You know what it is about learning curves? They’re very long. And steep. And there’s a lot more to them than you might initially think. When you’re learning something new, you not only have to learn the new thing. You also have to learn the things surrounding the new thing as well as the things that come after the thing, and they’re usually things you wouldn’t think to think of. Make sense? No? I’ll give you an example.
This summer, I’ve been learning to paddleboard. (Now don’t groan. You may be sick of hearing about my boarding adventures, but stick with me if you can, because I do have a point.) When I started renting a paddleboard on the lake this summer, I had to learn how to get up onto my knees, how to stand, how to paddle, how to keep my balance, how to not panic when a boat went by and I saw the wake heading toward me. I had to learn how to climb back on the board after the wake waves knocked me off. I learned how to turn and control my speed and avoid obstacles and deal with wind. I did a little research online, talked to a bunch of people, and practiced a lot, and now I can do all those things, plus a bit of yoga. I came up with a fun workout routine, and I actually seek out the wakes from the biggest, fastest boats to play in the waves.
But there was a huge variety of other things I had to learn about paddleboarding, and these were the things nobody told me about. Nobody wrote about them online. Nobody advised me. If I had asked the right people the right questions, I probably would have gotten some good answers, but who knew to ask? So here are some of the things I learned that I didn’t know I needed to learn:
1. How to carry a paddleboard in the wind without making enemies: walking along a parking lot confidently with my board tucked under my arm is all nice and fine until a strong gust of wind arrives. It catches the board like a propeller and spins me in a circle. I hop around frantically as the board spins, trying to keep my balance and stop the board from hitting things like cars, boulders, dogs, and small children. Note to self: quickly put the board down until the gust dies away.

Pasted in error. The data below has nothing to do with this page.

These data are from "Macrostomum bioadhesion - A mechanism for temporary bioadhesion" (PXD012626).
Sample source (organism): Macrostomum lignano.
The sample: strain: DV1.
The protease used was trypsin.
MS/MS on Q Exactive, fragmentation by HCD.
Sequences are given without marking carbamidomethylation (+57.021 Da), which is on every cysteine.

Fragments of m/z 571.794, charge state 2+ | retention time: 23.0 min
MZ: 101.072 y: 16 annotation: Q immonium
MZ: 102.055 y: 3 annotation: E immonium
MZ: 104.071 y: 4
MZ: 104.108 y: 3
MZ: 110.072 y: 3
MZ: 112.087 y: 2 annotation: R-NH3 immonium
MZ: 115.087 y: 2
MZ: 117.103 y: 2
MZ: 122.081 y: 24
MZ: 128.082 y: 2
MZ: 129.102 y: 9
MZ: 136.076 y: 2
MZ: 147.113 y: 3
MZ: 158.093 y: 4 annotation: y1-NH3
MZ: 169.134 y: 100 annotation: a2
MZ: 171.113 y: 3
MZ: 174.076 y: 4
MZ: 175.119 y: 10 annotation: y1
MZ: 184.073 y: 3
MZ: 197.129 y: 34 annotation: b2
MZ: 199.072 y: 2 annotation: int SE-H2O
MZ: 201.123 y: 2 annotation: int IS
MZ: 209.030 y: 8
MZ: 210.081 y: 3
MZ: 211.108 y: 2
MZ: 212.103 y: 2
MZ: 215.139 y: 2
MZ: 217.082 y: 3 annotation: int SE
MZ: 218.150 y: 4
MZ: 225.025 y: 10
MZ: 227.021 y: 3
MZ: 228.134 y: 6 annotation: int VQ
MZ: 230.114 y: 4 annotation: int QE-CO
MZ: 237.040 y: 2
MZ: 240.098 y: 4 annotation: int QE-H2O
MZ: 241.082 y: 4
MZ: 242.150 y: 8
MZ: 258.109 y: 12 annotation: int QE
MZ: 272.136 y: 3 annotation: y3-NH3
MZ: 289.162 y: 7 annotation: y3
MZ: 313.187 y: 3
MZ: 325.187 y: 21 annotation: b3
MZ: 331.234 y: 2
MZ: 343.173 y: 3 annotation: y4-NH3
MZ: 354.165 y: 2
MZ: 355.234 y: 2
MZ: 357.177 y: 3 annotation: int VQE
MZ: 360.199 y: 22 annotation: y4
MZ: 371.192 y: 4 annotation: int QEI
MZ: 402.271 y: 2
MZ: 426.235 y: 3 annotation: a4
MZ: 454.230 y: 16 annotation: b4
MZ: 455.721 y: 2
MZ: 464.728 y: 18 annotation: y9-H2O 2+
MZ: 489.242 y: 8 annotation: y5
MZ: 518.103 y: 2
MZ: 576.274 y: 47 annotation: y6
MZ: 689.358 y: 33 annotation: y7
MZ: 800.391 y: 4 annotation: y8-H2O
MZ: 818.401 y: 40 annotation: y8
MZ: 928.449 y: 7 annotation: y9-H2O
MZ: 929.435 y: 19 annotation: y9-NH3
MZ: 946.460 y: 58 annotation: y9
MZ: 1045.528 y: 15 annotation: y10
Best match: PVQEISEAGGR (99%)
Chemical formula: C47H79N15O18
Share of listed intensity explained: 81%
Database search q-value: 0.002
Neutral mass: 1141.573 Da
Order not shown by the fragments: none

2. Where to put the paddleboard in the water (hint: not on rocks): As the reservoir recedes during the summer months, the shelf of rocks leading to the water becomes longer and more treacherous. I’m not sure why I decided it was a good idea to settle myself at a picnic table and then carry my board single-handedly down the rocks and try to climb aboard while avoiding significant underwater obstacles. The result of this folly was several dings in my beautiful new board, a lot of unbalanced teetering and out-loud prayers not to drop the board, and several comments by unhelpful bystanders who asked if I needed a hand but made no move to climb down the rocks after me. Mind you, there’s a boat ramp not 50 feet from where I descended the rocks, which I now use, to my board’s relief. (Side story: I was scrambling down those rocks without my board to go swimming recently, when I felt myself losing my balance and falling forward. I knew my face was going to break my fall unless I did something, so I ducked my shoulder and kind of rolled, landing neatly back on my feet again about four feet from where I started. Liz told me it was an awesome Ninja move. I somehow survived without a speck of blood or even a bruise.)
3. How to keep track of gear: I lost many things paddleboarding this summer: a paddle, two pairs of sunglasses, four small bungee cords, a foam roof rack thingy, an inner-tube floaty, and my dignity. Thus, I learned that I needed a sunglasses strap to hold my glasses on. I learned that I have to remember to actually put the strap on the sunglasses before leaving the dock. I learned to double check everything around me before I pull out of the parking lot so as not to leave my oar sitting sadly on the pavement as I drive away. And other random stuff: Where do I leave my flip-flops? I need to wear them to carry the board to the water but I don’t want them on the board with me. Answer: tuck them between two rocks so they don’t blow away. Should I wear my baseball hat (keep sun off face) or leave it (avoid chasing it down when the wind whirls it away)? And who would have thought of this: when you swing your board up to the top of your head to balance it there as you lift it onto the car, make sure you’re not wearing a baseball cap, because the little metal button thing at the top hurts like hell when it is crushed into your skull by a fiberglass behemoth. I forgot things here there and everywhere, and had to retrace my steps to find them. It’s like I was Gretel, but instead of leaving a trail of breadcrumbs, I was constantly leaving a trail of paraphernalia behind, then chasing after it while holding my hat onto my head and falling down rocks. I’ve gotten a bit better at this.